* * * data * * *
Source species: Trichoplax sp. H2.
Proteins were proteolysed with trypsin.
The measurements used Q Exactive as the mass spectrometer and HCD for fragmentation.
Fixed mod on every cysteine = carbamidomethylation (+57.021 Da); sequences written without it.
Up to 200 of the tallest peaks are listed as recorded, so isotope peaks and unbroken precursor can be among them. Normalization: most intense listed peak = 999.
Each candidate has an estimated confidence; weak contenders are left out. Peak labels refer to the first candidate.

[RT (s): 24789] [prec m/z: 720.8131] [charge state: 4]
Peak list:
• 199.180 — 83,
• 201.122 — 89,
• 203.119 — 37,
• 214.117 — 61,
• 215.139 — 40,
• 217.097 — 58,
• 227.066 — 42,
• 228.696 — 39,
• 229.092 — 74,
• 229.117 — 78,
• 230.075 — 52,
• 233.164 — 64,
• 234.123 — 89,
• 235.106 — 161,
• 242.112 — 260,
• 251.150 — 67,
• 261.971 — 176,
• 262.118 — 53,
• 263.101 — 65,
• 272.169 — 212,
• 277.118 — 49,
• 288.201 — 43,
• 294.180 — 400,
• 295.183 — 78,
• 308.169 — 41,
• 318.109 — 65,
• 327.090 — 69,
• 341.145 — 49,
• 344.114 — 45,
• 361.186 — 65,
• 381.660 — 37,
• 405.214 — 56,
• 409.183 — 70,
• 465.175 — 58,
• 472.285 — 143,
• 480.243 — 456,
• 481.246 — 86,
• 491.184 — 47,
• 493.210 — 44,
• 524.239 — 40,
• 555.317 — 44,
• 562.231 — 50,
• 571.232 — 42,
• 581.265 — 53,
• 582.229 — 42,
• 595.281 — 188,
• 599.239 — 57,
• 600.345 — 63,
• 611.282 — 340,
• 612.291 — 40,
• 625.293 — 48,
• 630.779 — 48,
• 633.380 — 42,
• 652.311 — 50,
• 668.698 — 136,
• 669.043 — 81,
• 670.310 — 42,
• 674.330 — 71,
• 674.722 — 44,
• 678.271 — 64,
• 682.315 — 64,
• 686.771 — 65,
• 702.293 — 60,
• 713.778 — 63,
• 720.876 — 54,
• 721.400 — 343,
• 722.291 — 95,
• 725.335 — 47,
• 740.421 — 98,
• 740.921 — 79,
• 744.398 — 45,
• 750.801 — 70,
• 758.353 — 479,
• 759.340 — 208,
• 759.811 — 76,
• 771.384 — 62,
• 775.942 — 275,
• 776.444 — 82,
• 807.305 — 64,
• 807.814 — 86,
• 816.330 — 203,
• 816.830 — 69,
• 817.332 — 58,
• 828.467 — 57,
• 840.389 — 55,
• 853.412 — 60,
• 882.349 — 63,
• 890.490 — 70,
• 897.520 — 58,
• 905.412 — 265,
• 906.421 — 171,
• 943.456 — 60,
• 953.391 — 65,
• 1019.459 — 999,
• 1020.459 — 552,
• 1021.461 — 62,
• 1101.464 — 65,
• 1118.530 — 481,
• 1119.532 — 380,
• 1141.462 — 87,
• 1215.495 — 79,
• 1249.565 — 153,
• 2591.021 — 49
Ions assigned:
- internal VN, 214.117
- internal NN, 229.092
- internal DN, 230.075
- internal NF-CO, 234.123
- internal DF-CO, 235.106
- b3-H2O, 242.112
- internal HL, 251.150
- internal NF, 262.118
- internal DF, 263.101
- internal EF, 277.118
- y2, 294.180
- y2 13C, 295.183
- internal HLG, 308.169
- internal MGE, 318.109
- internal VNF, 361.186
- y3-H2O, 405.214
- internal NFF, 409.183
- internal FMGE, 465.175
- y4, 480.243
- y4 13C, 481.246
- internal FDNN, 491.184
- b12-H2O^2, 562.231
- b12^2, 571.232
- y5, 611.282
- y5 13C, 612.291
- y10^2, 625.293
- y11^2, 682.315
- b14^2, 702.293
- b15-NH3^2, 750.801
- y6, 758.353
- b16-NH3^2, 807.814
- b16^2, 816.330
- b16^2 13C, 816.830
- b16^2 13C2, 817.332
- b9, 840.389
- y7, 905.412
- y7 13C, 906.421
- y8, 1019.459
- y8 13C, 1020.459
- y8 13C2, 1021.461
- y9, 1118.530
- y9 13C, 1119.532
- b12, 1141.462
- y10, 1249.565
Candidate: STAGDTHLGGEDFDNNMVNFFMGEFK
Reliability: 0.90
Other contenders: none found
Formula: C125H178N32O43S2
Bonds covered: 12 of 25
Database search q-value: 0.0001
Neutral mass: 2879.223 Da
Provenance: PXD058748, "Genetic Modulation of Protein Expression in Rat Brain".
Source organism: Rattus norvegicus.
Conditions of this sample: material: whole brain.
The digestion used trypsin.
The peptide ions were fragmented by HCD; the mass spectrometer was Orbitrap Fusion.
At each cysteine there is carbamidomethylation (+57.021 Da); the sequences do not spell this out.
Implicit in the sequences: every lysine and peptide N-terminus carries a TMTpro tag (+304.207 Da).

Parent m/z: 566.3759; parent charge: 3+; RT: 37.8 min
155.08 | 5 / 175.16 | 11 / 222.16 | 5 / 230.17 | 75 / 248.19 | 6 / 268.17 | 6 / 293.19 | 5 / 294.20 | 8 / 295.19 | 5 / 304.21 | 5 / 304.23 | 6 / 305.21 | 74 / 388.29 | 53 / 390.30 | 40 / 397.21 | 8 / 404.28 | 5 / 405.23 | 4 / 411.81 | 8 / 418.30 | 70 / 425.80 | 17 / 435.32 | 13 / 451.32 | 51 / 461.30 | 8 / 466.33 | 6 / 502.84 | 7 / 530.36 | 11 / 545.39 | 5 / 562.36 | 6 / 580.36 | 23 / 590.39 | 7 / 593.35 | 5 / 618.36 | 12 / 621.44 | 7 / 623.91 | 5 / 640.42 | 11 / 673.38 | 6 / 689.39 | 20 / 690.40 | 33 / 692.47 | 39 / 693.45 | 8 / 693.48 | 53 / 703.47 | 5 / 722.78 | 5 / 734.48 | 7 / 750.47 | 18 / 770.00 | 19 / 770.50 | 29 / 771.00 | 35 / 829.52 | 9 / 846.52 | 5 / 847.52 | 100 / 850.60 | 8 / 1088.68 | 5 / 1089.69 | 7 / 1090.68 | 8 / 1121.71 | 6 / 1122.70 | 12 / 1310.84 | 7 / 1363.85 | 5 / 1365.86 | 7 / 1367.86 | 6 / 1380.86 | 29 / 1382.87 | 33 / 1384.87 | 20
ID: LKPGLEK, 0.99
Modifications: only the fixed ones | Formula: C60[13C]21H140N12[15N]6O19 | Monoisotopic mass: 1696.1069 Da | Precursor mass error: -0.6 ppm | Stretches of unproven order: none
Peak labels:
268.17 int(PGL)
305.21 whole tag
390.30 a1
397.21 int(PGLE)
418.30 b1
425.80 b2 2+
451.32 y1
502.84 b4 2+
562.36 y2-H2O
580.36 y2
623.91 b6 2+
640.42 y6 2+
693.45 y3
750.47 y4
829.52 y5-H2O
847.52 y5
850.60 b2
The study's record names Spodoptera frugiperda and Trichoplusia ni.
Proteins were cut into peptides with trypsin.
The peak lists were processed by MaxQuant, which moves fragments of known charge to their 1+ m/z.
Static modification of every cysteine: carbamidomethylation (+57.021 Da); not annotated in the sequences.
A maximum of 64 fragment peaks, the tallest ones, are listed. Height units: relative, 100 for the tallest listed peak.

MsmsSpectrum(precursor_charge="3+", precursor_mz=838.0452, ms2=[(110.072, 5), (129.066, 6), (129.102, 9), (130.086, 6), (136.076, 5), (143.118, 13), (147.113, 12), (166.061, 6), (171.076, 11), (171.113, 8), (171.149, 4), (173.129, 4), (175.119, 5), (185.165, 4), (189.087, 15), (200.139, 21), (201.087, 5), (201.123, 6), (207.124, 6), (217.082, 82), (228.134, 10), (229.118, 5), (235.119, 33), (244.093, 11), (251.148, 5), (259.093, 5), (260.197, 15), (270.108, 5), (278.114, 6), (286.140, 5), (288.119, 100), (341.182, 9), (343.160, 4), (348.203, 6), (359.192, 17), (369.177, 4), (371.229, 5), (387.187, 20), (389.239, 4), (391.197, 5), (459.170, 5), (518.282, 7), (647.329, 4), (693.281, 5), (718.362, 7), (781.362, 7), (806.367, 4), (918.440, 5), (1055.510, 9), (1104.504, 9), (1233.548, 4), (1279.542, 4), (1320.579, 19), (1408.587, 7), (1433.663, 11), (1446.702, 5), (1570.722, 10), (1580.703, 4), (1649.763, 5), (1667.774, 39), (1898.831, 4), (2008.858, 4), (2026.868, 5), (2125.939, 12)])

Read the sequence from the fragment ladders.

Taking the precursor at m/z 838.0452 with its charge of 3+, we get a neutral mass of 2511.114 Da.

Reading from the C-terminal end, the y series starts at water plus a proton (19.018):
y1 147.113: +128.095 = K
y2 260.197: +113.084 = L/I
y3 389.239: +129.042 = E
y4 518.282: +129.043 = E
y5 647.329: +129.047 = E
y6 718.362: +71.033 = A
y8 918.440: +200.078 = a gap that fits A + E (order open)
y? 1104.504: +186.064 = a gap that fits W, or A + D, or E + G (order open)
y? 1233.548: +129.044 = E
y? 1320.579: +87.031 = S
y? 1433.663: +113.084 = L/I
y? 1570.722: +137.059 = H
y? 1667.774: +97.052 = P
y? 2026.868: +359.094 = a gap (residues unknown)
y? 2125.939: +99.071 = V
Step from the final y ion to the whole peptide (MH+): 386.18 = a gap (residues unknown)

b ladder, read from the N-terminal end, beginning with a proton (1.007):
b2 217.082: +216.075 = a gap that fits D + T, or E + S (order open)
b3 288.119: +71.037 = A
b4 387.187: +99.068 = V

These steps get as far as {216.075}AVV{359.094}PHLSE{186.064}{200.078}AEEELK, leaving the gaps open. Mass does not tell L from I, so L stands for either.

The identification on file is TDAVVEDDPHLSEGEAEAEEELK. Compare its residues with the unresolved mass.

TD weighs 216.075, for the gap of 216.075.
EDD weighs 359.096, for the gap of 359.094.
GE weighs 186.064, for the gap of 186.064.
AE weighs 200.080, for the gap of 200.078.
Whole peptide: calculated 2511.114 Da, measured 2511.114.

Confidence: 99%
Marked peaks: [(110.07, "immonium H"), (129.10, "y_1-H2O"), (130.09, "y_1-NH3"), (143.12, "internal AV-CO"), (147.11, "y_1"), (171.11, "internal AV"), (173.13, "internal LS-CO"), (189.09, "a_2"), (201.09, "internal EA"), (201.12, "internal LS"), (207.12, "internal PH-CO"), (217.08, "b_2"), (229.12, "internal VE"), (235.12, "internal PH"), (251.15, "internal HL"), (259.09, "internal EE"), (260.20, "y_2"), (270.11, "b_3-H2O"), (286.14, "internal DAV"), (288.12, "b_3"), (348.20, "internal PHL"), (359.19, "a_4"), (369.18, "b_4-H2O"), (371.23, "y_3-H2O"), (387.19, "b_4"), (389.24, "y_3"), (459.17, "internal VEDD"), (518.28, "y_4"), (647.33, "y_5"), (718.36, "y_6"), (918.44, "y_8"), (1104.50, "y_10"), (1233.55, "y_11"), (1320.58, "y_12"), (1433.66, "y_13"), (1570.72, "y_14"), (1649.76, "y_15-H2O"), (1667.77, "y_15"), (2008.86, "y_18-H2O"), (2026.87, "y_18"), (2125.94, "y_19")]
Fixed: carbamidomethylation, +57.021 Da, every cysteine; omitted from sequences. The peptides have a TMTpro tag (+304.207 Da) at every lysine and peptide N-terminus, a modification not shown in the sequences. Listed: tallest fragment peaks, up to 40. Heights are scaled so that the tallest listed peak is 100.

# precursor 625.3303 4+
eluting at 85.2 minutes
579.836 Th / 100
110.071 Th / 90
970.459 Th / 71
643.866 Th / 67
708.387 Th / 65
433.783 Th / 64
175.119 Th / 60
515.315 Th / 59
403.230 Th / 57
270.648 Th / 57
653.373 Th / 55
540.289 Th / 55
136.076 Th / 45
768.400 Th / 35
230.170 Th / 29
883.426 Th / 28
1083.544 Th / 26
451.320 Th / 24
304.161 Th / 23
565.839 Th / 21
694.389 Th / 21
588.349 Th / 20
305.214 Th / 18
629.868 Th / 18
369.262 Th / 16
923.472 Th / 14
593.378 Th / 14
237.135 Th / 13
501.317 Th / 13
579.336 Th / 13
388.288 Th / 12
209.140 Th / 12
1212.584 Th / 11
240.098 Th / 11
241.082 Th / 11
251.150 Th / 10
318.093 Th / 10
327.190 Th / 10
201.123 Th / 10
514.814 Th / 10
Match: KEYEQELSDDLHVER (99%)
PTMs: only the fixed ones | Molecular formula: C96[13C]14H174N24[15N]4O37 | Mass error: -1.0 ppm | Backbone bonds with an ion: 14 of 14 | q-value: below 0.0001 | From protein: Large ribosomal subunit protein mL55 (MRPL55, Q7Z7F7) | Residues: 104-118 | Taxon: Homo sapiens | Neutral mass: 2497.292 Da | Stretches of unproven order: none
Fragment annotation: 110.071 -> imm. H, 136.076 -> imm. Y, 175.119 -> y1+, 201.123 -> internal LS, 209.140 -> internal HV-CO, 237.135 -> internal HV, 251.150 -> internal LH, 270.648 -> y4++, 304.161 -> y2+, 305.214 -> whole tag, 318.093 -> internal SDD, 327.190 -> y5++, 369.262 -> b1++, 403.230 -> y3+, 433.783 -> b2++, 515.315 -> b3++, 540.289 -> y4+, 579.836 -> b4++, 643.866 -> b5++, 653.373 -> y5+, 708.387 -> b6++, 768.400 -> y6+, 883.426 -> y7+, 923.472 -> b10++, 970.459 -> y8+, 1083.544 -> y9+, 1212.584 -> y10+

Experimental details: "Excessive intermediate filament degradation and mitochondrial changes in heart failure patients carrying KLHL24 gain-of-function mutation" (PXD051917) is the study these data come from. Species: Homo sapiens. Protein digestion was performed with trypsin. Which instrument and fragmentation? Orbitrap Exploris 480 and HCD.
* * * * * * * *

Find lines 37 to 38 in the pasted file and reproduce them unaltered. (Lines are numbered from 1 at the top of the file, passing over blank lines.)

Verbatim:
• 344.114 — 45,
• 361.186 — 65,